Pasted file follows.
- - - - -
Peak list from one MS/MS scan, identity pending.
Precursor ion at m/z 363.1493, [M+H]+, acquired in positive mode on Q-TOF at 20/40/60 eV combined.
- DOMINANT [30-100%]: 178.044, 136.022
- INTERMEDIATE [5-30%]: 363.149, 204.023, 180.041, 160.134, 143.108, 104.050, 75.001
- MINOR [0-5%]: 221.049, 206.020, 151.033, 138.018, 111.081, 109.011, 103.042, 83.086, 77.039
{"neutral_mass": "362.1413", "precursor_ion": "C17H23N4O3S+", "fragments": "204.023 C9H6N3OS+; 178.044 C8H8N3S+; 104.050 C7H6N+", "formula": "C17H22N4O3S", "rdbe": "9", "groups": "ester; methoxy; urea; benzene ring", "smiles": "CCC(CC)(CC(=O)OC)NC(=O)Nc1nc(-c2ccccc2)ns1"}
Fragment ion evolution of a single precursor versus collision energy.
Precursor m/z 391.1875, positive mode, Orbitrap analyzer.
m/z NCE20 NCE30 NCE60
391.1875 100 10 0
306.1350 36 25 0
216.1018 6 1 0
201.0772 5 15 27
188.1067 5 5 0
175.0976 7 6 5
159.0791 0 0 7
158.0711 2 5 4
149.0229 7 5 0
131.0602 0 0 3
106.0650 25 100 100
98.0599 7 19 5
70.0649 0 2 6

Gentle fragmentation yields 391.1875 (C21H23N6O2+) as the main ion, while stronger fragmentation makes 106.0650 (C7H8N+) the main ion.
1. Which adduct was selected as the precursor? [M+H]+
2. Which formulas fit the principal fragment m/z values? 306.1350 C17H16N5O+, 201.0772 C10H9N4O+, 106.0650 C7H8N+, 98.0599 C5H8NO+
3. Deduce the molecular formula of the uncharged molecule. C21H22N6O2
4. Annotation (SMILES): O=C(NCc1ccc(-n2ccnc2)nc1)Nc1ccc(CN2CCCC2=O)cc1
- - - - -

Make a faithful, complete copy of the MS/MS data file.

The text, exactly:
Peak list from one MS/MS scan, identity pending.
Precursor ion at m/z 363.1493, [M+H]+, acquired in positive mode on Q-TOF at 20/40/60 eV combined.
- DOMINANT [30-100%]: 178.044, 136.022
- INTERMEDIATE [5-30%]: 363.149, 204.023, 180.041, 160.134, 143.108, 104.050, 75.001
- MINOR [0-5%]: 221.049, 206.020, 151.033, 138.018, 111.081, 109.011, 103.042, 83.086, 77.039
{"neutral_mass": "362.1413", "precursor_ion": "C17H23N4O3S+", "fragments": "204.023 C9H6N3OS+; 178.044 C8H8N3S+; 104.050 C7H6N+", "formula": "C17H22N4O3S", "rdbe": "9", "groups": "ester; methoxy; urea; benzene ring", "smiles": "CCC(CC)(CC(=O)OC)NC(=O)Nc1nc(-c2ccccc2)ns1"}
Fragment ion evolution of a single precursor versus collision energy.
Precursor m/z 391.1875, positive mode, Orbitrap analyzer.
m/z NCE20 NCE30 NCE60
391.1875 100 10 0
306.1350 36 25 0
216.1018 6 1 0
201.0772 5 15 27
188.1067 5 5 0
175.0976 7 6 5
159.0791 0 0 7
158.0711 2 5 4
149.0229 7 5 0
131.0602 0 0 3
106.0650 25 100 100
98.0599 7 19 5
70.0649 0 2 6

Gentle fragmentation yields 391.1875 (C21H23N6O2+) as the main ion, while stronger fragmentation makes 106.0650 (C7H8N+) the main ion.
1. Which adduct was selected as the precursor? [M+H]+
2. Which formulas fit the principal fragment m/z values? 306.1350 C17H16N5O+, 201.0772 C10H9N4O+, 106.0650 C7H8N+, 98.0599 C5H8NO+
3. Deduce the molecular formula of the uncharged molecule. C21H22N6O2
4. Annotation (SMILES): O=C(NCc1ccc(-n2ccnc2)nc1)Nc1ccc(CN2CCCC2=O)cc1